Pyotr Petrovich Sokolov (St. Petersburg 1821 - St. Petersburg 1899)

Tales of the War

signed in Cyrillic and dated ‘1859’ (lower right)
watercolour on paper
16 x 21 cm (6¼ x 8½ in)

Executed with great charm, Pyotr Petrovich Sokolov’s Tales of the War provides us with an affectionate insight into the reception given to two returning war heroes. Set within an idyllic rural surrounding, the two soldiers sit on a bench as a group of children admiringly gather round their returned village heroes to hear their tales from the war. One of the soldiers leans back, pipe in hand, whilst the other reaches out and affectionately touches the chin of a little boy. Each of the valiant men displays a medal on their frockcoat. Their caps are decorated with a scarlet red band, the colour of which is mirrored by their red epaulettes, which are in turn emblazoned with brass buttons.

It is possible that the soldiers are survivors of the Crimean War (1853-1856), which was fought between the Russian Empire and an alliance formed of the British and Ottoman Empires, France and the Kingdom of Sardinia over territories belonging to the Ottoman Empire. Also known in Russia as the Oriental War, the conflict saw warring take place principally on the Crimean Peninsula, but also in western Turkey, the Baltic Sea, the Pacific Ocean and the White Sea, and resulted in the heavy loss of around 450,000 men for the Imperial Russian Army.

In order to fill the army’s ranks, draft notices specifying the required number of recruits were sent out to village communes, such as the one depicted here, and the Elders (Starosta) would decide who would be called up, with first sons and only sons usually declared exempt.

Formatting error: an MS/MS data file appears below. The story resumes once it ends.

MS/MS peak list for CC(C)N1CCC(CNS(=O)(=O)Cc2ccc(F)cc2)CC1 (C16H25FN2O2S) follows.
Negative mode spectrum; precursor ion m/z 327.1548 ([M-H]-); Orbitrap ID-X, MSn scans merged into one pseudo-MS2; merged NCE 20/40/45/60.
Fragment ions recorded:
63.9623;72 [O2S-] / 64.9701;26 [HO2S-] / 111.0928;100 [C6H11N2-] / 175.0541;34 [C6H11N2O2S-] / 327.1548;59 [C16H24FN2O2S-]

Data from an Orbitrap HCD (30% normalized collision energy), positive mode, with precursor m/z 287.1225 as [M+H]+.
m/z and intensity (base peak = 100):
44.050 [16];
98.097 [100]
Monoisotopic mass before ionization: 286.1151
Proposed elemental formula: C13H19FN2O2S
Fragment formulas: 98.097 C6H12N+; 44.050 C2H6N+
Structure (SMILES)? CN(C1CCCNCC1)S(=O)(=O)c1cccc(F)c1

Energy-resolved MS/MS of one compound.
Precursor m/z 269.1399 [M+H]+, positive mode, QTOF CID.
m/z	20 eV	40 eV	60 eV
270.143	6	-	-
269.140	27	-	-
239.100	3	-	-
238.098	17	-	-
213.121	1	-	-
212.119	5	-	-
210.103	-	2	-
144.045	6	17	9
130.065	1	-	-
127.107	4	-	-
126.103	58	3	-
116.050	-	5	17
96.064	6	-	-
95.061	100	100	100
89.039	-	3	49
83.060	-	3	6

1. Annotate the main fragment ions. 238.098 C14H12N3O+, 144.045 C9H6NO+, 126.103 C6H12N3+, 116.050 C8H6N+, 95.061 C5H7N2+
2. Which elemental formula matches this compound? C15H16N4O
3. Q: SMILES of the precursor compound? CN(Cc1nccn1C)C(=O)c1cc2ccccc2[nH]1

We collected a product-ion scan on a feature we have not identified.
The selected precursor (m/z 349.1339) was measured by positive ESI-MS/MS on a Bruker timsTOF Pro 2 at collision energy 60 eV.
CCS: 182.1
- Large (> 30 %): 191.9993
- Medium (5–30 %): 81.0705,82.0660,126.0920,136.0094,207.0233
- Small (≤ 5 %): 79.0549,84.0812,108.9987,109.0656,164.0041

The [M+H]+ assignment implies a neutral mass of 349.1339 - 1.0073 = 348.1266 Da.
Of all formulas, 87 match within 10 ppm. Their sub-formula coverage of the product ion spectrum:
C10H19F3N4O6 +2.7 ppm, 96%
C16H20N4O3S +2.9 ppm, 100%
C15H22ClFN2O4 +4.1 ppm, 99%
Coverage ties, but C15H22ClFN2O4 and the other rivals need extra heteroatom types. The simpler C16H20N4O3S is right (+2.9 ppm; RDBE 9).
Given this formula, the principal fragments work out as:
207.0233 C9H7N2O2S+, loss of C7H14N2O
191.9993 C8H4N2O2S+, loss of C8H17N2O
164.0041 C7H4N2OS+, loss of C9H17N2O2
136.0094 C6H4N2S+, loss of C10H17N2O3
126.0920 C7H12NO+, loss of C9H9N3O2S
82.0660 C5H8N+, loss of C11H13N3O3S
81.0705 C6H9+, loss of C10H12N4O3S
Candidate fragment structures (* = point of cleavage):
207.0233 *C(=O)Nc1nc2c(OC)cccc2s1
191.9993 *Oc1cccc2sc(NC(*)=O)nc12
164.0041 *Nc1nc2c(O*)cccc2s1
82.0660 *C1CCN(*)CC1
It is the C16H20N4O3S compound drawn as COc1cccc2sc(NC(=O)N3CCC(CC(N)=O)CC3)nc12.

Sokolov was from a family of Russian artists and studied under his father Pyotr Fyodorovich Sokolov (1791-1848), the famous watercolour portraitist. His father studied at the Academy of Arts in St. Petersburg from 1800 to 1810 and continued to live there until 1846, when he moved to Moscow. He popularised the painting of portraits in pure watercolour, a technique that supplanted the miniature portrait during the period from 1820 to 1850.

Sokolov specialised in genre scenes, many depicting hunting subjects, portraits, and war, and his subtle lyricism, the delicacy of his use of colour, the lightness and vivacity of his style of painting and the sincerity of his interpretation of character, all contributed to the widespread popularity of his work. He travelled widely in Russia and painted a number of acutely observed genre scenes depicting the everyday life of peasants and landowners, such as The Journey Home. He was also a leading book illustrator, and his illustrations for the novel Dead Souls by Nikolai Gogol (1809-1852) are especially renowned. These were executed in watercolour in the late 1880s and 1890s and were produced in two cycles, the first in colour, and the second in black and white. His interpretation of the text was intensely dramatic, verging on the grotesque, but it was also extraordinarily detailed in its observation of everyday life. From 1877 to 1878 he was an official war correspondent during the Turko-Russian war, and was represented at the Paris International Exhibition in 1889, where he was awarded a gold medal.

Pyotr Petrovich Sokolov